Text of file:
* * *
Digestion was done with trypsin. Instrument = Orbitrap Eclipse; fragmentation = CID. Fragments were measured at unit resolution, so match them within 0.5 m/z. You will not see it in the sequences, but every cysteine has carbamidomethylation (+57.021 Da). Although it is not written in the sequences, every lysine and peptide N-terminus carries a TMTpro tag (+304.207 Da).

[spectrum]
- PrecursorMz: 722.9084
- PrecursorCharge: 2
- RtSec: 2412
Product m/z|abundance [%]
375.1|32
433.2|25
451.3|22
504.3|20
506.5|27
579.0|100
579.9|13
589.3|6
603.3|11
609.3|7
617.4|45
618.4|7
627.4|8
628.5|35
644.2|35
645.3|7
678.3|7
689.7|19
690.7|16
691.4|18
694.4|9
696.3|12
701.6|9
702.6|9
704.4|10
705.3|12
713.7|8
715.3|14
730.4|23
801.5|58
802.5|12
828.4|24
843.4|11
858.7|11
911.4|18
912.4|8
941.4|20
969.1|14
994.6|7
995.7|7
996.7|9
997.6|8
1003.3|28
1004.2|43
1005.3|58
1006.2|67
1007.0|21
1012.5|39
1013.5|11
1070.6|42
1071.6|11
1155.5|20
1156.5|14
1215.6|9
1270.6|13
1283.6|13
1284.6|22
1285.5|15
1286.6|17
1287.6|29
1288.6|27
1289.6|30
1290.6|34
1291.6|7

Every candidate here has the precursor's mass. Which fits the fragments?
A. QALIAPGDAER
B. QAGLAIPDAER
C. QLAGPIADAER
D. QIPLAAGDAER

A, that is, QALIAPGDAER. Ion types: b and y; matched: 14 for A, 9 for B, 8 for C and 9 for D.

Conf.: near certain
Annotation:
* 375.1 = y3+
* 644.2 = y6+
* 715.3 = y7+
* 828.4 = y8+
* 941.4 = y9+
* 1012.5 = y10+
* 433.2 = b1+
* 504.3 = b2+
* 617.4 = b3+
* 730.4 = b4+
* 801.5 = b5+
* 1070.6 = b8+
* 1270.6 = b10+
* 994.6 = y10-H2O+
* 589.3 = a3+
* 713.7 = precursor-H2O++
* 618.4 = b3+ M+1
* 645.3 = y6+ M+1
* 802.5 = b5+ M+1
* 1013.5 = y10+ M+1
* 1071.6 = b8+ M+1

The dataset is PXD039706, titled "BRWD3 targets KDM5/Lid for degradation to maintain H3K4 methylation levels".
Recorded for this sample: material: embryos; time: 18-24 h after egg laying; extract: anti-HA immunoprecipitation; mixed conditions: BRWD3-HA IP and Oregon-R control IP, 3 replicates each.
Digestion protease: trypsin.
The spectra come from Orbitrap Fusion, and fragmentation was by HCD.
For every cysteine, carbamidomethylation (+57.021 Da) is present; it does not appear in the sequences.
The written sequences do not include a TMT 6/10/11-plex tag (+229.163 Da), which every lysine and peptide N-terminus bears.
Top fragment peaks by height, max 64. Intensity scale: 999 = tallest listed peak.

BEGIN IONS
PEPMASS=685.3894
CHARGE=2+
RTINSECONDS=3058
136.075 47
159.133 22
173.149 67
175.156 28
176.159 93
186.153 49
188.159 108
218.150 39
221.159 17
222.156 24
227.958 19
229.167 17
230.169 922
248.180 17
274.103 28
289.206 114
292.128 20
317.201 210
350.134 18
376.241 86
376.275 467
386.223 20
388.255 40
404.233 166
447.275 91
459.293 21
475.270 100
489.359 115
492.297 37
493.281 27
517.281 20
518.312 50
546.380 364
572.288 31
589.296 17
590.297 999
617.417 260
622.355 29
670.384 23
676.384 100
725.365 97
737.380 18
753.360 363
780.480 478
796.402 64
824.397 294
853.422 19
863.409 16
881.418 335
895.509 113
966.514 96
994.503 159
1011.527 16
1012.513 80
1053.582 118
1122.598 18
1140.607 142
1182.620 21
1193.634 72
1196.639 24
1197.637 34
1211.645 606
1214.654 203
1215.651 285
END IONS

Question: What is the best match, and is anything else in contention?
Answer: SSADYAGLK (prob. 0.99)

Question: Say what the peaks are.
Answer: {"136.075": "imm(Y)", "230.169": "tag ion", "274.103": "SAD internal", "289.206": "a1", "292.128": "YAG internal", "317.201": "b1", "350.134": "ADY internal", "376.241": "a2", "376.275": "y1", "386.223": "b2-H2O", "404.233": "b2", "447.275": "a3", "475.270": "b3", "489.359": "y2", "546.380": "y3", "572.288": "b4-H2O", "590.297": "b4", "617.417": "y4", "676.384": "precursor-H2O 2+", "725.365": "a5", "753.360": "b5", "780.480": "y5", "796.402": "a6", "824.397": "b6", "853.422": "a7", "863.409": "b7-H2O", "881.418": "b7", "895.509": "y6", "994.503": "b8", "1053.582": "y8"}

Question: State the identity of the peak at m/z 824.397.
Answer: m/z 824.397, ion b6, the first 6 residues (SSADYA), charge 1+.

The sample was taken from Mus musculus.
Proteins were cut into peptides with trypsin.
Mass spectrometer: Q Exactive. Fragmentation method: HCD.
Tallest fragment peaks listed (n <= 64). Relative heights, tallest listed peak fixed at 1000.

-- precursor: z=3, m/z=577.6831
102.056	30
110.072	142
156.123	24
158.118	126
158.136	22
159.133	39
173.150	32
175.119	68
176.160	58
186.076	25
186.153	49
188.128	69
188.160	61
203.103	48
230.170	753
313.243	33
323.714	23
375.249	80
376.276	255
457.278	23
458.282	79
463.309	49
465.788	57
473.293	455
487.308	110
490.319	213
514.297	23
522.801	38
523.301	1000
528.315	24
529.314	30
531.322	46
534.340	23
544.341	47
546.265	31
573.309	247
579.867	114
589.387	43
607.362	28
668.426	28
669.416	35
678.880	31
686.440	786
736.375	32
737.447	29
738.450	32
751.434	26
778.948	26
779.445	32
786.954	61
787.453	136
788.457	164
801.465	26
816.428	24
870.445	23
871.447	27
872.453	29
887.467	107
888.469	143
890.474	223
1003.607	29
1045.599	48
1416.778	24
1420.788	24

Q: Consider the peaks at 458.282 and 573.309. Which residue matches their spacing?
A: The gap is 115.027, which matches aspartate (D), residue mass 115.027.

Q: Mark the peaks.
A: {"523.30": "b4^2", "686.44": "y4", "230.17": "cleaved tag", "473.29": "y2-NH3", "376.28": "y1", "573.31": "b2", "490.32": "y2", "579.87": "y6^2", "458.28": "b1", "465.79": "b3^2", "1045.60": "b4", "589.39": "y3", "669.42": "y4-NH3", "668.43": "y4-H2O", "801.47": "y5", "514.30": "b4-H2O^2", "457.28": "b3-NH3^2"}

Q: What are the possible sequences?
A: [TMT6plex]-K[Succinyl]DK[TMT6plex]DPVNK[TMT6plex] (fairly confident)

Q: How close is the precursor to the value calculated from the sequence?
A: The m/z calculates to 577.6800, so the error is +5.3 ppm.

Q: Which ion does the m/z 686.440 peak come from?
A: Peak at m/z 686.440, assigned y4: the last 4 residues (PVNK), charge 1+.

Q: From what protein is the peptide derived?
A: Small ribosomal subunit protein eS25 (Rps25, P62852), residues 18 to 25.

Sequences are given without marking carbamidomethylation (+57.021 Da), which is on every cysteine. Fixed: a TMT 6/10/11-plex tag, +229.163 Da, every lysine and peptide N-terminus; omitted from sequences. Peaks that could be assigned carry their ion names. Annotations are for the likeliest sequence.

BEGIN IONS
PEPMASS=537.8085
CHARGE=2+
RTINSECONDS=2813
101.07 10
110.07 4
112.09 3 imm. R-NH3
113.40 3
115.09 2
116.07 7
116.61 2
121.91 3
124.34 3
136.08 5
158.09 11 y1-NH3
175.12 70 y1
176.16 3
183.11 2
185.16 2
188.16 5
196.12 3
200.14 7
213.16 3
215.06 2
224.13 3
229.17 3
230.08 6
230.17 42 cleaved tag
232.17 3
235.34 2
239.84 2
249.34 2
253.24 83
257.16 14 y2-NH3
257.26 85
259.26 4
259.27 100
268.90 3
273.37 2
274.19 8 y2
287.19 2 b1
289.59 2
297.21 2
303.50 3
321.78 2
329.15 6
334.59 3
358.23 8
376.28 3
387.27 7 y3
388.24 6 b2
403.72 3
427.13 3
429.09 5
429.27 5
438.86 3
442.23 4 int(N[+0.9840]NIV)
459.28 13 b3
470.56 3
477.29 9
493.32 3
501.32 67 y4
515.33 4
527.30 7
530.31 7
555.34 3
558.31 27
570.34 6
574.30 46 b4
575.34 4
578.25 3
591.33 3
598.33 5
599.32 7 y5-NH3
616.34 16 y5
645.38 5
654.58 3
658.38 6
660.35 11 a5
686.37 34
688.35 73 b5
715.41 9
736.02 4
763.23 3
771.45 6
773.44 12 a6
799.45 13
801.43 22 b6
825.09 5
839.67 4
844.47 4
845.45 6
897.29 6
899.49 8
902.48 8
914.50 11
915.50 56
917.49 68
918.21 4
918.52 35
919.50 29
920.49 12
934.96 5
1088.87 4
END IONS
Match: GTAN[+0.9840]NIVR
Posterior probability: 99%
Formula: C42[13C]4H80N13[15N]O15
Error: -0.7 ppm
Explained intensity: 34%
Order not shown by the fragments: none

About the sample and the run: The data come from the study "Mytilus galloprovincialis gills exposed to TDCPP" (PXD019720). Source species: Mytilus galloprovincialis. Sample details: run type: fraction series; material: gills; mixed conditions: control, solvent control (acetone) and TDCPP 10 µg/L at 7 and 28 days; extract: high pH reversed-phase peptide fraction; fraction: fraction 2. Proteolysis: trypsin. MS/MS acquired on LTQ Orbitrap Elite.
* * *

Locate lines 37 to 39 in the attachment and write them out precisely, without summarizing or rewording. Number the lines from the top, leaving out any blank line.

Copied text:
802.5|12
828.4|24
843.4|11